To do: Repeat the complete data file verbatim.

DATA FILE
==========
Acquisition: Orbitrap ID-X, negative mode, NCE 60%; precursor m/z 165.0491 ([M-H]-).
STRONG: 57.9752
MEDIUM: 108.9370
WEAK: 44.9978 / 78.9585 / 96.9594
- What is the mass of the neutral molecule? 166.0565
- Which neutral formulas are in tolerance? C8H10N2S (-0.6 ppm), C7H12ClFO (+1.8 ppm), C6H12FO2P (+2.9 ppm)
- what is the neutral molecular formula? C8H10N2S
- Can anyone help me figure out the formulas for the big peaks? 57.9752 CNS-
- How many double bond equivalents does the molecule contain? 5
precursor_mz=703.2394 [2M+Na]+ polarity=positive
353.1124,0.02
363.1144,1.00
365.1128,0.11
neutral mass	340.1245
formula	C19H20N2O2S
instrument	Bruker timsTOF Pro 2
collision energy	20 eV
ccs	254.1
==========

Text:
Acquisition: Orbitrap ID-X, negative mode, NCE 60%; precursor m/z 165.0491 ([M-H]-).
STRONG: 57.9752
MEDIUM: 108.9370
WEAK: 44.9978 / 78.9585 / 96.9594
- What is the mass of the neutral molecule? 166.0565
- Which neutral formulas are in tolerance? C8H10N2S (-0.6 ppm), C7H12ClFO (+1.8 ppm), C6H12FO2P (+2.9 ppm)
- what is the neutral molecular formula? C8H10N2S
- Can anyone help me figure out the formulas for the big peaks? 57.9752 CNS-
- How many double bond equivalents does the molecule contain? 5
precursor_mz=703.2394 [2M+Na]+ polarity=positive
353.1124,0.02
363.1144,1.00
365.1128,0.11
neutral mass	340.1245
formula	C19H20N2O2S
instrument	Bruker timsTOF Pro 2
collision energy	20 eV
ccs	254.1